February 2nd, 2011
11:13 am

My husband and I have a yours, mine, and joint account. Based on our incomes, a certain amount goes in the joint account each month, with spending money, an allowance if you will, remaining behind in the individual accounts for the little splurges, here and there, throughout the month. The allowance for each of us is the same. The bills are all paid out of the joint account. It works for us because we get what we want, have accountability to what is available in our individual accounts, and a splurge or surprise purchase can never eat into what we need to pay the bills and save each month. It has really worked for us.


February 2nd, 2011
11:38 am

My wife and I married only 7 months ago. Our combined household income is >200k. I do a monthly budget and share it with her for her input. We combine everything to pay for household expenses and to clear up all our old debt in a hurry. We both pay ourselves the same allowance for discretionary spending. There is no such thing as yours our mine in our house. I couldn’t imagine laying claim to something as “mine” and not “ours”. I would not have married her if I thought there were something in my life that I wouldn’t completely share with her.


February 2nd, 2011
11:43 am

We have separate accounts. We were both married previously, and had our own accounts set up then. We just never bothered to pool the money by going to the bank and consolidating accounts. He has his credit union accounts, and I have mine. We both have BofA checking/savings accounts as well. I take care of the finances, so I just use his login and pay the bills that come out on the 15th (I get paid once a month), and transfer his truck payment to my account to send out on bill pay. He could care less about the finances, since he knows the bills are being paid on time and in full. All he ever says is “just make sure I have enough in there for a lunch out/tank of gas/cup of coffee”. LOL I could run with that…but I leave all his “leftover” money alone.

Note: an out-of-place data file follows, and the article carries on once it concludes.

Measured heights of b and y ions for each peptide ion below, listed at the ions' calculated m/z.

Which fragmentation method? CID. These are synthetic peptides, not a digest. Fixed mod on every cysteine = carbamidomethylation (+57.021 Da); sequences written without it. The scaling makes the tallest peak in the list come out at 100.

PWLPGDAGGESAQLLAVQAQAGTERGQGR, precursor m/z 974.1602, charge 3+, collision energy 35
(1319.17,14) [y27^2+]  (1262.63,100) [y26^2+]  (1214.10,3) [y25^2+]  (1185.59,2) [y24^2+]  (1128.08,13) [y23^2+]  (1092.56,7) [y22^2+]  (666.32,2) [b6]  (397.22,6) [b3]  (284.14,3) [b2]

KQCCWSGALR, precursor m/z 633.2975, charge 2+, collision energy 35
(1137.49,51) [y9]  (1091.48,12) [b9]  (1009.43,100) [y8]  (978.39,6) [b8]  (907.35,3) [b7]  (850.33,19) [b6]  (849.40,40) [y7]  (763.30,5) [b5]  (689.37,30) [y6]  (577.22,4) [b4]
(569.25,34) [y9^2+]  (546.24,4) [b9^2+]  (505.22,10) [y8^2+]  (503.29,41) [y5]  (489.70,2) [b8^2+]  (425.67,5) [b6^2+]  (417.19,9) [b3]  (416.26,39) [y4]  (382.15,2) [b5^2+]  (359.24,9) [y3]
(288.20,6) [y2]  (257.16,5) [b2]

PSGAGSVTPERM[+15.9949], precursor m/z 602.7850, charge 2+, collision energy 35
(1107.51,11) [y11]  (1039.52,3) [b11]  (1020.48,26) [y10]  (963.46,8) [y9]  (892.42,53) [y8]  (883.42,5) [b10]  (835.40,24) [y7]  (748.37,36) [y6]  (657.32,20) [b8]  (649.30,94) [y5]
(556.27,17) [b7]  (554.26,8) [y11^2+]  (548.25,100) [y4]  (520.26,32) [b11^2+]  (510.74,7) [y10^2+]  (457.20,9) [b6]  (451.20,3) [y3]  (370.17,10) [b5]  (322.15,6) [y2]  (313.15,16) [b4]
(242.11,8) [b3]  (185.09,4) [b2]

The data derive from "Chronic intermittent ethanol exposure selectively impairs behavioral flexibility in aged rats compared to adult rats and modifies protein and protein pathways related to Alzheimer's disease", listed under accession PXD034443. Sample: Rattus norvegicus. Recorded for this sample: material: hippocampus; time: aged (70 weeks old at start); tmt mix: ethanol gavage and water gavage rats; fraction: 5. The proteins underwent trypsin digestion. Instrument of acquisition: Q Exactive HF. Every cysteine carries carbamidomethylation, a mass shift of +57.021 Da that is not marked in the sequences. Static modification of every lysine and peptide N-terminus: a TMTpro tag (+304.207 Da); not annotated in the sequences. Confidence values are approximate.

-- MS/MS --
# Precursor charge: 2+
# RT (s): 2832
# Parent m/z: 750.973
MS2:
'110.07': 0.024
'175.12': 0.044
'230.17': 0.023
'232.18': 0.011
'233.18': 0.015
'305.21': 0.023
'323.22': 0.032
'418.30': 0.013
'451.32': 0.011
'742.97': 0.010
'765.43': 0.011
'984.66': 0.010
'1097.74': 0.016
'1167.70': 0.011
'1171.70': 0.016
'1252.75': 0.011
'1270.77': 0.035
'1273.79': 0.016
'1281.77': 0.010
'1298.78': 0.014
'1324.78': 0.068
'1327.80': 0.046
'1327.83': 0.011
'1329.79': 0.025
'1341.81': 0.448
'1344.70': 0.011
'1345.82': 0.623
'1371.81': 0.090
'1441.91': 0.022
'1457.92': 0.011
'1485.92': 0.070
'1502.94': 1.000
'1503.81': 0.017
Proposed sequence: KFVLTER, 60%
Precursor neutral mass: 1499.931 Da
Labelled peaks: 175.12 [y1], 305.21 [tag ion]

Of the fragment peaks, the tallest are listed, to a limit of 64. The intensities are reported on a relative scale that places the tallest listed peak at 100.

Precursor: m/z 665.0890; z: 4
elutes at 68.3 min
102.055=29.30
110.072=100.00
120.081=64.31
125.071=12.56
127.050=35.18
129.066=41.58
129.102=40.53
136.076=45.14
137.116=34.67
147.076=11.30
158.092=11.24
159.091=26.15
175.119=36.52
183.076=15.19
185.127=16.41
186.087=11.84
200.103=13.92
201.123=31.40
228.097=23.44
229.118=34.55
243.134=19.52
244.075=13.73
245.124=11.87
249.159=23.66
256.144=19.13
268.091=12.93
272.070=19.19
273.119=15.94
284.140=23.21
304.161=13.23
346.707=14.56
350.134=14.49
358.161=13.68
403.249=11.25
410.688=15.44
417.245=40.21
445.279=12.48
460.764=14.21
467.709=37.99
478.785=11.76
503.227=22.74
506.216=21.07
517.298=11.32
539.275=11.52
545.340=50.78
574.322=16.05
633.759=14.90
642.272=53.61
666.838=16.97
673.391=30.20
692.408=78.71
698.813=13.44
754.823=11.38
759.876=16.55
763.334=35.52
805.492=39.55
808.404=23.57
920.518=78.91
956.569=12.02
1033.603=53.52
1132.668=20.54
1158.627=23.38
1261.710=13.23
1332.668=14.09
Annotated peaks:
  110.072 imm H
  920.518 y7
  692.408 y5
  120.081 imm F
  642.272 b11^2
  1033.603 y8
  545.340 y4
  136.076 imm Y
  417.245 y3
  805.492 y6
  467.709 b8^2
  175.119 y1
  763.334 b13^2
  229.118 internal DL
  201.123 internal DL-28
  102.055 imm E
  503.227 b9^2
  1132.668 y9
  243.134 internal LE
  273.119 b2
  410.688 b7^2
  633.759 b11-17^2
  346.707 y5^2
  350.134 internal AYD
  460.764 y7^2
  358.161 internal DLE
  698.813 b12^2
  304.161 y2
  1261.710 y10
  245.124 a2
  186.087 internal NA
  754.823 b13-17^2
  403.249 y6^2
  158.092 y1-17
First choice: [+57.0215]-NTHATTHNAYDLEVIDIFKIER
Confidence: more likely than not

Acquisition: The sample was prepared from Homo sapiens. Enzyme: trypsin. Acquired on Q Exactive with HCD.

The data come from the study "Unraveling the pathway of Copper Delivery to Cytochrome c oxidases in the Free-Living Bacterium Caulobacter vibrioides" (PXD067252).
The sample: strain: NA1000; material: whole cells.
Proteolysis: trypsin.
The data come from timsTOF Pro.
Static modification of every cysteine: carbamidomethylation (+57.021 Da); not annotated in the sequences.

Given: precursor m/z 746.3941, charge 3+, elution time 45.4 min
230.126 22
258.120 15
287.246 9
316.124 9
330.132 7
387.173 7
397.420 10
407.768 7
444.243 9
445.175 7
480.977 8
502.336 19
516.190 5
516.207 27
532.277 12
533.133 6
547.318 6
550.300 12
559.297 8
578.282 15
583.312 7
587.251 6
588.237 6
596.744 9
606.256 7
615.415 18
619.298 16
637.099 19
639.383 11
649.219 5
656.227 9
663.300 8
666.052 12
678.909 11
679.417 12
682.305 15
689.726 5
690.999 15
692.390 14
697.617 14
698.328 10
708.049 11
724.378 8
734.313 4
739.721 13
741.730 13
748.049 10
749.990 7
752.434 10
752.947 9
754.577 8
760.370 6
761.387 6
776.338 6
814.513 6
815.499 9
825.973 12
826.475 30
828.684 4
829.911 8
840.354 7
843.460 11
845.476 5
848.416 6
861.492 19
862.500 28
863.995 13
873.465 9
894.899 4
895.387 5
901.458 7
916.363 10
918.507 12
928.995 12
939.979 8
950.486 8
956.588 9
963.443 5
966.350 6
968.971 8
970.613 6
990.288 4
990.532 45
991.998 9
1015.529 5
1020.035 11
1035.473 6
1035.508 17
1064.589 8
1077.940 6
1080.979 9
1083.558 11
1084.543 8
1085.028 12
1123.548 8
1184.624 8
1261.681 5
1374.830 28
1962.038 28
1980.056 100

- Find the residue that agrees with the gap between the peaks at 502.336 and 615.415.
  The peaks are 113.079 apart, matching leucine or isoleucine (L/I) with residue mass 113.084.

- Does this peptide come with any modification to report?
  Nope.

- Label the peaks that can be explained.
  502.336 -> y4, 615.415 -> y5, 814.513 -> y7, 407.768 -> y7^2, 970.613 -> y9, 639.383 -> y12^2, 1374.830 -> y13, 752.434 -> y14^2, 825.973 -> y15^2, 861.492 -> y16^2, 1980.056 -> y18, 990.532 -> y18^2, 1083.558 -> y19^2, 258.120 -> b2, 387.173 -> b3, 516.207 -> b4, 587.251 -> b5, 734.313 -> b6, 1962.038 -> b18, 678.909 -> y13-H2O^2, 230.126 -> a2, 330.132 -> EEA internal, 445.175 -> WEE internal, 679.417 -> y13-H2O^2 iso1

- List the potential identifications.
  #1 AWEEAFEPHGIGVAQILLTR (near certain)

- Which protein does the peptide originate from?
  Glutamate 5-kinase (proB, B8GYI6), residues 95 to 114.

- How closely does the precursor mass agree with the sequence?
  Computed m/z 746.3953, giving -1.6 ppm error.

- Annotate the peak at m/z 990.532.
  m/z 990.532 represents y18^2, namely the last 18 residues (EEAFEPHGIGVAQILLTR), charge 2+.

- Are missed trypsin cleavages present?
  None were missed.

February 2nd, 2011
11:48 am

If you can’t share Everything in life equally then why do you people get married in the first place. There’s no mine or hers its ours. I don’t see this as a difficult concept. Most of you look like you married a bunch of losers.

Mom of older kids

February 2nd, 2011
11:53 am

I wish that my husband could brag that we make >200,000 a year. We both have advanced degrees and make LESS THAN $80,000 a year as a couple. We have his, hers and ours and hope to have money after the bills are all paid to put into the ors account. Hopefull one day we will have money to fight about Right now, we are just trying to survive and stay infront of foreclosure.


February 2nd, 2011
11:54 am

we’ve always shared our pots, but we’ve never been in debt either. I quit work two years ago to finish undergrad, now I’m en route to grad school. When that is done, I’ll go back to work, and we will continue to share the pots. I respect my husband enough to ask him about purchasing larger things, and he does the same. It’s never been a problem for us. It takes trust, responsibility, and a strong marriage to handle things the way we do (IMO). I don’t think either of us could even see going through t trouble of splitting utilities down the middle. It’s just not practical for us. It’s nice to knows others can do it, though.


February 2nd, 2011
12:12 pm

Some of you need to give the others a break. Just because something works for you, doesn’t meant it’s good for everyone.

My wife and I have share all of our money, but my sister-in-law and her husband have separate accounts. Their relationship is no less loving or trusting then ours. They just do things differently.

You’ve got to do what works for you, and let other people do what works for them.


February 2nd, 2011
12:13 pm

Great topic, Theresa. My husband and I share accounts for a few reasons. 1) He used to be irresponsible with money, so he preferred that I handle the bills, 2) I am responsible with money, and like to know what is where and 3) I would have to patrol extra accounts if our money was separate to ensure he is reigned in on his frivolous spending that he tends to do.

Joint accounts have worked for us for >11 years, and we like it. He knows where the money is and how much we have, so if anything happened to me, he could handle things. The system works for us, but understandably, may not work for all.


February 2nd, 2011
12:15 pm

What’s hers is hers and what’s mine is ours. She prefers to handle the bills and all, so I let her do what she wants. I mostly ignore household finances. Works for us: I don’t have to hassle with it, and she doesn’t have to feel obliged to ask for money.